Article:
The business sweeper

The concept of a soccer sweeper is something that can be applied to business formations too. The objective of a sweeper is to clear dangers that got past the initial defense.


I know it might sound strange to see “customer request” of “business actions” as an attack, but bare with me… We tend to set up our organization in a way that we structure all the flows. Yet we often see that informal streams exist or that bottleneck situations occur. It is in these situations that a sweeper role becomes interesting.

A sweeper is mostly a player who has great insight (experience) into the play and keeps a general overview. When something happens that’s not part of our flow, then he jumps in and clears the issue. We sometimes bring in the concept of “Service Level Managers” to tackle these issues. In other coorporations they’re called a different more sexy name. The point is that you have to consider a “sweeper” role…

Who to pick?
To be honest, I haven’t finalized my view on that matter yet. Currently I see two types of persons who might fulfil the role.

  • One is a young (at heart) person who doesn’t rank high in the organization. It’s a typical “hands on” guy who likes to keep a general overview of everything and isn’t shy of new things. The tough part is for his manager to get an insight on his work(load).
  • The other person is kind of a “teamleader”, who manages the team (in a structural way), where he jumps in (on technical matters) when things get rough. The advantage here is that this leader knows the painful spots of the organisation, and he’s in a situation to lobby/act for corrections. An additional surplus is that he gains in respect from his peers, as he’s doing the same “shit” as they are. He’s not “boss-ing” them around.


  • The same concept applies to Volleyball too. They have a sweeper (called libero) too. This person is in charge of doing solely defense stuff, and is not allowed in offense. He’s there to get the team out of the tough attacks and jump into the holes of the defense.
  • Never use more than ONE libero (free role). It might seem tempting, but a team with more free players will forget it’s tactics and create too many holes. One should drill (procedures!) a team to create SOP’s (standard operating procedures). This organisation has to be able to catch 95%. The libero is only there when a play goes wrong!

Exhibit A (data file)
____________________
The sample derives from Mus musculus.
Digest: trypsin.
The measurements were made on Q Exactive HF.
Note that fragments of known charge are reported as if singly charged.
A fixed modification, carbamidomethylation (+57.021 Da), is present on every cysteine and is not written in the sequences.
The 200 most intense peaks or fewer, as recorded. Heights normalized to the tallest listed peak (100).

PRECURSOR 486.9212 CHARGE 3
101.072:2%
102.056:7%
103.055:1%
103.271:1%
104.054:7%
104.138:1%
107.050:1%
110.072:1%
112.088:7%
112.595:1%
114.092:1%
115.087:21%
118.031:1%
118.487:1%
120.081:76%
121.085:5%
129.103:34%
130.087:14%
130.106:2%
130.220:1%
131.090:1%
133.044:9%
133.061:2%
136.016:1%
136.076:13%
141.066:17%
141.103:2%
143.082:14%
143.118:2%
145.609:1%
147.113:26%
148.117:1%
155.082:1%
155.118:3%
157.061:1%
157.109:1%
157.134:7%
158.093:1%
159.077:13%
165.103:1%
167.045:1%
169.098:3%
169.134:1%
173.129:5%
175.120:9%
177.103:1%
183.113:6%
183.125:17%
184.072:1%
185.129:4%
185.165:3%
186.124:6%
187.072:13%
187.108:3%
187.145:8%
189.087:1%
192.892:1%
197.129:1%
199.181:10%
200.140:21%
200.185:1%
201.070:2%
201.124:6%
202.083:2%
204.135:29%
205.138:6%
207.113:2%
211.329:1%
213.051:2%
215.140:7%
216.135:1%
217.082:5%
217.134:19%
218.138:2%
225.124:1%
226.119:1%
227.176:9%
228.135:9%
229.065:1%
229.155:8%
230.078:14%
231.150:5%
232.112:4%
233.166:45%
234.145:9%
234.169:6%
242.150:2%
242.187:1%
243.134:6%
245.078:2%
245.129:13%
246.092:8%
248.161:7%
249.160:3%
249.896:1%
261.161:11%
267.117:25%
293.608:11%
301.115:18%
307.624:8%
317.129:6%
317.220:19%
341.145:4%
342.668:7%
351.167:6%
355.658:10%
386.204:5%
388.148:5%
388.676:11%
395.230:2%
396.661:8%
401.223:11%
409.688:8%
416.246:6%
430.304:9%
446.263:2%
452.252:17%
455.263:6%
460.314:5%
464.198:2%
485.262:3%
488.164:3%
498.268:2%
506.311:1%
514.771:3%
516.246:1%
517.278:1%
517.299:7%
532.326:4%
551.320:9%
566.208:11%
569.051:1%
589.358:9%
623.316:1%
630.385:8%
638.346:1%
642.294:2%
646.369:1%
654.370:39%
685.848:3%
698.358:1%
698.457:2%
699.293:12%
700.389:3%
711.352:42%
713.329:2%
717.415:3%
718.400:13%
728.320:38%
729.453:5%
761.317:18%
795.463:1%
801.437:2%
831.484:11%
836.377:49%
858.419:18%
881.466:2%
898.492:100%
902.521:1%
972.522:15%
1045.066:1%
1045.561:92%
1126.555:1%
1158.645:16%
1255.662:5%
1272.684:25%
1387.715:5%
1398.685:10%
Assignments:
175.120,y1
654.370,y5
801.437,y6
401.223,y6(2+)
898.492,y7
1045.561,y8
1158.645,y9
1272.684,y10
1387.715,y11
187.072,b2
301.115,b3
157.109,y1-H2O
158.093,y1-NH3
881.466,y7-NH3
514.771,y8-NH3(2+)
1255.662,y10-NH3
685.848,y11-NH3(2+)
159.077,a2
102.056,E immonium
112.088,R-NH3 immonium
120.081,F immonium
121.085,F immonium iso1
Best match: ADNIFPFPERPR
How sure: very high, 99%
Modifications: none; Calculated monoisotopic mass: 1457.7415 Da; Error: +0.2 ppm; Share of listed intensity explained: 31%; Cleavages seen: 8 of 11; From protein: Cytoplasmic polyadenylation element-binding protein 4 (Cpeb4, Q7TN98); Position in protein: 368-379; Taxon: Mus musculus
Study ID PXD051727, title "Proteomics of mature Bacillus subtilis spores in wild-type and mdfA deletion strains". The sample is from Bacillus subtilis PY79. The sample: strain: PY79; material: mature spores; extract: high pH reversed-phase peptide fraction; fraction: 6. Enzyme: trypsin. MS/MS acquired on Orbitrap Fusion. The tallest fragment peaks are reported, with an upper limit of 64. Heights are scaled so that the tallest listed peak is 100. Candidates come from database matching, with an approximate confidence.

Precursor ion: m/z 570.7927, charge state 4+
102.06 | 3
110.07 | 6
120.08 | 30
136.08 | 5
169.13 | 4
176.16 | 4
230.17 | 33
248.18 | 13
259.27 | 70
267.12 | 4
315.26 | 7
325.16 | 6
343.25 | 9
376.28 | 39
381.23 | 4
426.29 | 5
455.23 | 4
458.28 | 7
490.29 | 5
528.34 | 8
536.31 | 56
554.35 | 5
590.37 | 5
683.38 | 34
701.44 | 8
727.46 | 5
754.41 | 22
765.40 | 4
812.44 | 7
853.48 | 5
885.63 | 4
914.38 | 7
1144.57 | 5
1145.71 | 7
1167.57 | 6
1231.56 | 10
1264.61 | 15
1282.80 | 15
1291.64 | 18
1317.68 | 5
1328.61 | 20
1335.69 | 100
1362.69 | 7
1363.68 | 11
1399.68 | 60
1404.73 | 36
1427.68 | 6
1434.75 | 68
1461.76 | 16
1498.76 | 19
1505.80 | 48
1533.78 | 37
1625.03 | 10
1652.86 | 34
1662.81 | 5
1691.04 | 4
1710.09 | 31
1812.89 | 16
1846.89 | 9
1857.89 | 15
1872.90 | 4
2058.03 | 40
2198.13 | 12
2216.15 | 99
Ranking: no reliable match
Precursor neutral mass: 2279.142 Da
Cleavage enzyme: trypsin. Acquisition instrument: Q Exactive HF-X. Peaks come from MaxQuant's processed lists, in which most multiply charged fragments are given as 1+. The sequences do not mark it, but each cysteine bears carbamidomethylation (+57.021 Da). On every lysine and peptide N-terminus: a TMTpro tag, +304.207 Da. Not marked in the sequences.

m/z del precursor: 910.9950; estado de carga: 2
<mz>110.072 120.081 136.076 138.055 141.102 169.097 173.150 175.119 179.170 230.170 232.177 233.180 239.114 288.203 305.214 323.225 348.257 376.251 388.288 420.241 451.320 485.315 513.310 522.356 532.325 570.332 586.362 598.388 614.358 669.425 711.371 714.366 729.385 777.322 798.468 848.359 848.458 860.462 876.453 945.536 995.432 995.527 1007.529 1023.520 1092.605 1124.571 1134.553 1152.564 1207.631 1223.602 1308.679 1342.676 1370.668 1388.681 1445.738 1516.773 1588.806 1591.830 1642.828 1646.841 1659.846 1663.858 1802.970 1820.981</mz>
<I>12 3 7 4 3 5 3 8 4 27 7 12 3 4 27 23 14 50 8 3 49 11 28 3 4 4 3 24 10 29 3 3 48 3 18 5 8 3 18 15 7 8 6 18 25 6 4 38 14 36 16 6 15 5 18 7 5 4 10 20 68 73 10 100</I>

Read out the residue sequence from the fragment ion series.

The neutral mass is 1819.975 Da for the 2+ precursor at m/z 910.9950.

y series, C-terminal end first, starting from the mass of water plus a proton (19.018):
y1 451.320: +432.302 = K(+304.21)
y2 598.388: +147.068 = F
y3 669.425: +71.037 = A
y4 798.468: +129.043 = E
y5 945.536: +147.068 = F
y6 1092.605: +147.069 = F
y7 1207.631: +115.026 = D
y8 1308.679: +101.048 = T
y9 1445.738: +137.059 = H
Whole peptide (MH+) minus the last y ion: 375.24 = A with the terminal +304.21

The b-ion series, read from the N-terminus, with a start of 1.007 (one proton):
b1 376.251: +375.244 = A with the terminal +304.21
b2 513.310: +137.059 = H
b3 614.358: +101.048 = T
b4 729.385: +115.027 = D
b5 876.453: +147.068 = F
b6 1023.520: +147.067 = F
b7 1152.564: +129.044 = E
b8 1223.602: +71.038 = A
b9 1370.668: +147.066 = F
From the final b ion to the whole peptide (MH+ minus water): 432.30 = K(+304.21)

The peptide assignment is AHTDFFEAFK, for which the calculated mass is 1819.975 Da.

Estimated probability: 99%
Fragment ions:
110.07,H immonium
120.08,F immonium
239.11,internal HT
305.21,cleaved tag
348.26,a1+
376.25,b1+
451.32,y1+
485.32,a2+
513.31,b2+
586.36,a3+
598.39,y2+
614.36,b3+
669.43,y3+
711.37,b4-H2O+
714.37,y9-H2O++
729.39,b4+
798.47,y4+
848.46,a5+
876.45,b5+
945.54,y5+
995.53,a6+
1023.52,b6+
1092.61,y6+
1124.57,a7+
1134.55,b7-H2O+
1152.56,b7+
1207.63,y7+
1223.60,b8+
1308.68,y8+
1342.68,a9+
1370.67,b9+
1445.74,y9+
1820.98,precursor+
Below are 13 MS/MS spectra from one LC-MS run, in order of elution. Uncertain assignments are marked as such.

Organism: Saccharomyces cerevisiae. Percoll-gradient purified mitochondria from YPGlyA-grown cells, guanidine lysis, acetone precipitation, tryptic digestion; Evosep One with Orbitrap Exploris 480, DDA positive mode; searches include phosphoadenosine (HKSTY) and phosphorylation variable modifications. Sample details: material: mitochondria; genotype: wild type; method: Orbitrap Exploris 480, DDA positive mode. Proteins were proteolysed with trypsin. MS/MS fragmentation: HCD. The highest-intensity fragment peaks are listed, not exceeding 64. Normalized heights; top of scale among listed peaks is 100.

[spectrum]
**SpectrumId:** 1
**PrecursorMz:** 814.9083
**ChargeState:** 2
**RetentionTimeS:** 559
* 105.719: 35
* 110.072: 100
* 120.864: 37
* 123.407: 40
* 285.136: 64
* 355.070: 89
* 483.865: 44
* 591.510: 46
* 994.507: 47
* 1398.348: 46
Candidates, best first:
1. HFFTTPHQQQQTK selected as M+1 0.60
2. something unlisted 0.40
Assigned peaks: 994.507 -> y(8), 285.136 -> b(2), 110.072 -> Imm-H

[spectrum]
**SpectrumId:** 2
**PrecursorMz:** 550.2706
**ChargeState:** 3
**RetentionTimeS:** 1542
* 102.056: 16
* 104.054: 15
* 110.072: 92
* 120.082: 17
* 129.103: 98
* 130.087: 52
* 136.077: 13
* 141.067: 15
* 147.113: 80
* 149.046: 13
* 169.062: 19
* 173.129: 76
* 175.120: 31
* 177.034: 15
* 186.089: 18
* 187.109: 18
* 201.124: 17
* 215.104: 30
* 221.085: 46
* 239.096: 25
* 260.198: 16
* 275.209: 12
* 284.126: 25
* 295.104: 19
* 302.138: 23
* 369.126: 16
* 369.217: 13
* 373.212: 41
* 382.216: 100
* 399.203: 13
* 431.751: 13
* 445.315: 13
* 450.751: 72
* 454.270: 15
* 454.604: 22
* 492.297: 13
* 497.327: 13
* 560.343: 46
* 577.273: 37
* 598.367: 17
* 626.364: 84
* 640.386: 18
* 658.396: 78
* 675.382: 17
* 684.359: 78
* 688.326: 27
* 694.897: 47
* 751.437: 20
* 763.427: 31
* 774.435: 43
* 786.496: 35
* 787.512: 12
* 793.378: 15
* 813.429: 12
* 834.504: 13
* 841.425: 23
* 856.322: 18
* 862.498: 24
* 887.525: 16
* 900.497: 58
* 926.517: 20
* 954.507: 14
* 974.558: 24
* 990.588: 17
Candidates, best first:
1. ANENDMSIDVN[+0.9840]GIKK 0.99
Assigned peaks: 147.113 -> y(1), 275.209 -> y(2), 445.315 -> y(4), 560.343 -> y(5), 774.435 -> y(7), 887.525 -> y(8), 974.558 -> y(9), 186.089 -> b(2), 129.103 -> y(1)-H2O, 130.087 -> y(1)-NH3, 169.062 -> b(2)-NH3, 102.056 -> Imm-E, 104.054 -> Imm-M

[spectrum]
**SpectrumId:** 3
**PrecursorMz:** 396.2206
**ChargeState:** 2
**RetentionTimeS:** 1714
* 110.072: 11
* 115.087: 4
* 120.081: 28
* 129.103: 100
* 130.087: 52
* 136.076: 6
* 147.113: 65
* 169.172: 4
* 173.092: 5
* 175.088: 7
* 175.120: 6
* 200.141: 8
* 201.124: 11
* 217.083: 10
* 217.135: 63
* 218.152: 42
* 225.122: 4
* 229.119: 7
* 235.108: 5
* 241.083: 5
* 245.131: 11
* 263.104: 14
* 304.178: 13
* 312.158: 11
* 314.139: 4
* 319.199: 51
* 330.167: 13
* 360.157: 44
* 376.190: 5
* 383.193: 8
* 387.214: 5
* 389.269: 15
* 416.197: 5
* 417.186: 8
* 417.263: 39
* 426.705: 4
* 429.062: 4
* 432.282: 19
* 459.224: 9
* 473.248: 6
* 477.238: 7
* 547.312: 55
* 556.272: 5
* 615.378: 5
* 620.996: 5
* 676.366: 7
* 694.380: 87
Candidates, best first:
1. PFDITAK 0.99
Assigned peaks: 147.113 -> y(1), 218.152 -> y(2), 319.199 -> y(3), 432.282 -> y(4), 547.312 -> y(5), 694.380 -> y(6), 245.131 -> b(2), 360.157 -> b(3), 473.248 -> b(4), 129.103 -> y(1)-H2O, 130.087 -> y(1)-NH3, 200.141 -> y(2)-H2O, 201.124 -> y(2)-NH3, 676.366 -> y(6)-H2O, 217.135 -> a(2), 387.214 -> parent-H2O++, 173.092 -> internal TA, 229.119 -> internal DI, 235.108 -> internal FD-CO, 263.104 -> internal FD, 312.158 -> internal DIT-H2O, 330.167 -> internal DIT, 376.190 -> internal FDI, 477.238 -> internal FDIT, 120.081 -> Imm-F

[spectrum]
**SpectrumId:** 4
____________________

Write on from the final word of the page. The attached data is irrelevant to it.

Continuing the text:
Going 70 20 10…

The 70/20/10 Model is a business resource management model pioneered by Eric E. Schmidt. This model dictates that, to cultivate innovation, employees of a company should utilize their time in the following ratio:

  • 70% of time should be dedicated to core business tasks.
  • 20% of time should be dedicated to projects related to the core business.
  • 10% of time should be dedicated to projects unrelated to the core business.


Sound interesting? Check the following article.

Entrepreneur stats

  • 1. The average and median age of company founders when they started their current companies was 40.
  • 2. 95.1 percent of respondents themselves had earned bachelor’s degrees, and 47 percent had more advanced degrees.
  • 3. Less than 1 percent came from extremely rich or extremely poor backgrounds
  • 4. 15.2% of founders had a sibling that previously started a business.
  • 5. 69.9 percent of respondents indicated they were married when they launched their first business. An additional 5.2 percent were divorced, separated, or widowed.
  • 6. 59.7 percent of respondents indicated they had at least one child when they launched their first business, and 43.5 percent had two or more children.
  • 7. The majority of the entrepreneurs in the sample were serial entrepreneurs. The average number of businesses launched by respondents was approximately 2.3.
  • 8. 74.8 percent indicated desire to build wealth as an important motivation in becoming an entrepreneur.
  • 9. Only 4.5 percent said the inability to find traditional employment was an important factor in starting a business.
  • 10. Entrepreneurs are usually better educated than their parents.
  • 11. Entrepreneurship doesn’t always run in the family. More than half (51.9 percent) of respondents were the first in their families to launch a business.
  • 12. The majority of respondents (75.4 percent) had worked as employees at other companies for more than six years before launching their own companies.